[Editor’s Note: Below are the major points of a foreign policy address that U.S. Secretary of State John Kerry, in photo below, delivered on February 20, 2013, at the University of Virginia in Charlottesville, Virginia. The university was founded by Thomas Jefferson, the U.S’ first secretary of state and the fourth U.S. president. Mr. Kerry’s response to his introduction by Senator Tim Kaine has been omitted along with his recognition of several persons and organizations in the audience. The entire speech can be found on the State Department website, the source of this excerpt.)
Why Kerry Delivered Speech at University of Virginia
Some might ask why I’m standing here at the University of Virginia, why am I starting here? A Secretary of State making his first speech in the United States? You might ask, “Doesn’t diplomacy happen over there, overseas, far beyond the boundaries of our own backyards?”
So why is it that I am at the foot of the Blue Ridge instead of on the shores of the Black Sea? Why am I in Old Cabell Hall and not Kabul, Afghanistan? (Laughter.)
The reason is very simple. I came here purposefully to underscore that in today’s global world, there is no longer anything foreign about foreign policy. More than ever before, the decisions that we make from the safety of our shores don’t just ripple outward; they also create a current right here in America. How we conduct our foreign policy matters more than ever before to our everyday lives, to the opportunities of all those students I met standing outside, whatever year they are here, thinking about the future. It’s important not just in terms of the threats that we face, but the products that we buy, the goods that we sell, and the opportunity that we provide for economic growth and vitality. It’s not just about whether we’ll be compelled to send our troops to another battle, but whether we’ll be able to send our graduates into a thriving workforce. That’s why I’m here today.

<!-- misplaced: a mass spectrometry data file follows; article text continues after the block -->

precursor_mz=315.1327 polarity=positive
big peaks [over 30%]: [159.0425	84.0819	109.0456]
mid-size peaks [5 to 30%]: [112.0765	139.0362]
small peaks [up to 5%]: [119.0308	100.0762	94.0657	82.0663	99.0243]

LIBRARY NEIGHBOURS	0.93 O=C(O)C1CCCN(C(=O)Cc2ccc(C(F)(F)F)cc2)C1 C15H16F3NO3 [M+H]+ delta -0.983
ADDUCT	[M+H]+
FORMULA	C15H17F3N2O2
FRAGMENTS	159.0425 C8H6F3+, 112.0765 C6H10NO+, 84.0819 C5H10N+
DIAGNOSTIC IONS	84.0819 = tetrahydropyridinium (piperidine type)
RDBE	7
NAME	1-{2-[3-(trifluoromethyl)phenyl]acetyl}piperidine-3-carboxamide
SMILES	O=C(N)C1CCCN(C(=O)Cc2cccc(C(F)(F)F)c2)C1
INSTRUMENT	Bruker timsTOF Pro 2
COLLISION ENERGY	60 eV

I’m here because our lives as Americans are more intertwined than ever before with the lives of people in parts of the world that we may have never visited. In the global challenges of diplomacy, development, economic security, environmental security, you will feel our success or failure just as strongly as those people in those other countries that you’ll never meet. For all that we have gained in the 21st century, we have lost the luxury of just looking inward. Instead, we look out and we see a new field of competitors. I think it gives us much reason to hope. But it also gives us many more rivals determined to create jobs and opportunities for their own people, a voracious marketplace that sometimes forgets morality and values.